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Sunday, September 17, 2006

Israeli Muslim Sheikh: Jerusalem soon to become capital of new Caliphate

I have talked a lot lately about our fifth column and the problems that it causes. As you read this article, please keep in mind that Sheikh Raed Salah, the head of the 'northern faction' of Israel's 'Islamic movement,' is an Israeli citizen and enjoys all the rights and advantages (and does not have most of the obligations) that come with being an Israeli citizen.
Head of the northern faction of the Israel's Islamic Movement, Sheikh Raed Salah, said Friday that "soon Jerusalem will be the capital of the new Muslim caliphate, and the caliph's seat will be there."

Salah, an Israeli citizen, addressed an audience of 50,000 attending the Islamic Movement's 11th annual rally in Umm al-Fahm. "Caliph" refers to a leader of the Muslim nation and in Arabic means the "heir" or "substitute" of the prophet Muhammad.

Salah noted that history tells of many occasions in which the al-Aqsa mosque in Jerusalem was occupied by foreign conquerors, but the occupiers left after a short time, and thus will also be the fate of the Israeli occupation.

...

The sheikh added that former Prime Minister Ariel Sharon and President Moshe Katsav were "punished by Allah" after they plotted to bring harm to the mosque.

Sharon was punished because he planned to break into the mosque, and Katsav's punishment came in the shape of the sexual harassment charges plaguing him after he supported the notion of dividing the mosque area between Jews and Muslims. The site is also holy to Jews as the site of the Temple Mount.

Former United States President Bill Clinton suffered a similar fate to Katsav's, and after backing the idea of dividing the site he became embroiled in the Monica Lewinsky scandal.

Salah declared that ideas to divide the site still exist, but he reassured his audience: "There are all sorts of plans to divide the al-Aqsa mosque but they will not succeed."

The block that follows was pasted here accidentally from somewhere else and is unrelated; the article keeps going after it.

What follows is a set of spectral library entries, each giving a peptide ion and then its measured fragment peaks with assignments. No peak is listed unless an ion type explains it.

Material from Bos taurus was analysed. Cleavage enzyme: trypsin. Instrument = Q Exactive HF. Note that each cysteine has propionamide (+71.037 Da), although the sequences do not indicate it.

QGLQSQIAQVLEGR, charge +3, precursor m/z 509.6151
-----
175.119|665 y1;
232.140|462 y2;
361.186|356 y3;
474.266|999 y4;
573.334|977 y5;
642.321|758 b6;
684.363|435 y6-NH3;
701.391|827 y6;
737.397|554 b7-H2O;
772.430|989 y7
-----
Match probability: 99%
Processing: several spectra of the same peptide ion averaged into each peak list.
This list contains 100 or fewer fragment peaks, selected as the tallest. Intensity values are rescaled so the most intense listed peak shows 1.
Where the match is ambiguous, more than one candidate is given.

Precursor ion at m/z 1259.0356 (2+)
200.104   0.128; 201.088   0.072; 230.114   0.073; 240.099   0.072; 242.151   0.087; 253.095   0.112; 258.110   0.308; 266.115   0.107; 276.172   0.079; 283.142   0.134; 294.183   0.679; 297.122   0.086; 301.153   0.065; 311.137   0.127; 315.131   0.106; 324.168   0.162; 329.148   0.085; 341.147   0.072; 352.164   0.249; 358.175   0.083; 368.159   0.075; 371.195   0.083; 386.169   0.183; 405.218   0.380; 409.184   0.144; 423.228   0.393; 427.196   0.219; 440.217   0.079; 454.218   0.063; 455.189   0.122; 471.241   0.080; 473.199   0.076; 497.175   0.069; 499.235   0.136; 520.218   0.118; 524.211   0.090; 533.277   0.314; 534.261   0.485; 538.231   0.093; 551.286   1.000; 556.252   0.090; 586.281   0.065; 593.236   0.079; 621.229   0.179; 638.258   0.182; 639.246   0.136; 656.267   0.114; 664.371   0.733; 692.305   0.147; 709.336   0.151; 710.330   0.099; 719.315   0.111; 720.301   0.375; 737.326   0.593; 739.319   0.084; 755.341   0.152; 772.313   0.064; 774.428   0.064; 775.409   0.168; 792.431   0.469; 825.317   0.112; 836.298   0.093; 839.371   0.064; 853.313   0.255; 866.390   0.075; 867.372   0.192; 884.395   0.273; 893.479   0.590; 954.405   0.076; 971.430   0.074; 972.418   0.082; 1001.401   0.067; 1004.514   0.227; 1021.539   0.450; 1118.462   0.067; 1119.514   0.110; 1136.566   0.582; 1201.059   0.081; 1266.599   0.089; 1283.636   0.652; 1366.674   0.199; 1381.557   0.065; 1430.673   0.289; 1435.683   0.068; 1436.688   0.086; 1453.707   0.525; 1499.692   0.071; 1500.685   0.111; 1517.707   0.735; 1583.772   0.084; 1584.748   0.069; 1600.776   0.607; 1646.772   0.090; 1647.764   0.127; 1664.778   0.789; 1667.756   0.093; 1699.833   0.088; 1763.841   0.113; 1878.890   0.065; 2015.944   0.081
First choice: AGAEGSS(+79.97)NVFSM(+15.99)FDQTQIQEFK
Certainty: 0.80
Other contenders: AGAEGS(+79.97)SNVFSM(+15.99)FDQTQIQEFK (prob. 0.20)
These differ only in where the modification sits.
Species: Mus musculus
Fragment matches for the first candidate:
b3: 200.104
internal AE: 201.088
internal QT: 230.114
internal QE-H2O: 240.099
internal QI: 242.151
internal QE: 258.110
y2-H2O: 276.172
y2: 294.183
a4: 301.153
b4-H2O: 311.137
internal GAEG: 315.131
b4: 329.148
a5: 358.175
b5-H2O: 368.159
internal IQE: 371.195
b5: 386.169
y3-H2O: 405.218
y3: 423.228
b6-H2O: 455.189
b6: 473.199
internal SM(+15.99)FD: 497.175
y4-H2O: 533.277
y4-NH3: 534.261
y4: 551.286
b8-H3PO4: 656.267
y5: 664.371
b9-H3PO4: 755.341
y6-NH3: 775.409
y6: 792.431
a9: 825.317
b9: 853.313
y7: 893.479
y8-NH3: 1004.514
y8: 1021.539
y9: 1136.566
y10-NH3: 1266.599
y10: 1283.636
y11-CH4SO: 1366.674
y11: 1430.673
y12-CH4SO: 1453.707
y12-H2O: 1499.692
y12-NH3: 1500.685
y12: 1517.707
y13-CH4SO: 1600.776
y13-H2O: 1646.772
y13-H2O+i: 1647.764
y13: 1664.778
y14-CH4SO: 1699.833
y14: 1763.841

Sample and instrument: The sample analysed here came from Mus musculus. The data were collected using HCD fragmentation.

During his speech the sheikh called on Arab nations to provide financial support, whether with cash or with gold, to help save the mosque and Jerusalem. He called for the establishment of a fund for that purpose.

"The Israeli occupation will leave Jerusalem soon. It will happen sooner than is thought," Salah said at the rally, which was held under the slogan "Al-Aqsa endangered." The rally has become an annual event, and an occasion for Israel's Muslim citizens to disparage their country and call for its destruction.

...

The former mufti of Jerusalem Ekrima Sabri and the archbishop of the Greek-Orthodox church who is considered close to the Palestinian Authority also spoke at the rally. Secretary General of the Arab League Amr Musa also sent his blessings to the assembly.
And you wonder why more and more Israelis are supporting 'transferring' hostile Arabs out of the country?

2 Comments:

At 6:15 PM, Blogger Jack's Shack said...

There is something quite disturbing about citizens taking advantage of their freedom in this manner.

Having grown up with all the benefits of the the First Amendment it is hard to reconcile this. That is, in theory I believe that people should be able to say virtually anything, kind of a "Marketplace of Ideas" theory.

But in regards to Israel the circumstances are quite different.

 
At 7:48 PM, Blogger Carl in Jerusalem said...

Jack's Shack,

I grew up the same place you did. Let me put it to you differently: what do you think the reaction in the US would be if a Congressman or Senator visited Iran, North Korea or Cuba?

What would the reaction be if a Congressman or Senator praised the 9/11 attacks and called for more of the same?

The difference between the US and Israel is that I have no doubt that - at the least - any US Congressman or Senator who behaves in the manner I described would be out in the next election. Here, there is no individual accountability among MK's and the proportional representation system in Knesset elections allows the recidivist Arab minority to continue to elect the likes of Azmi Bishara to the Knesset.

And that's without even considering that our danger is much more immediate than yours. So yes, in Israel things are different.

 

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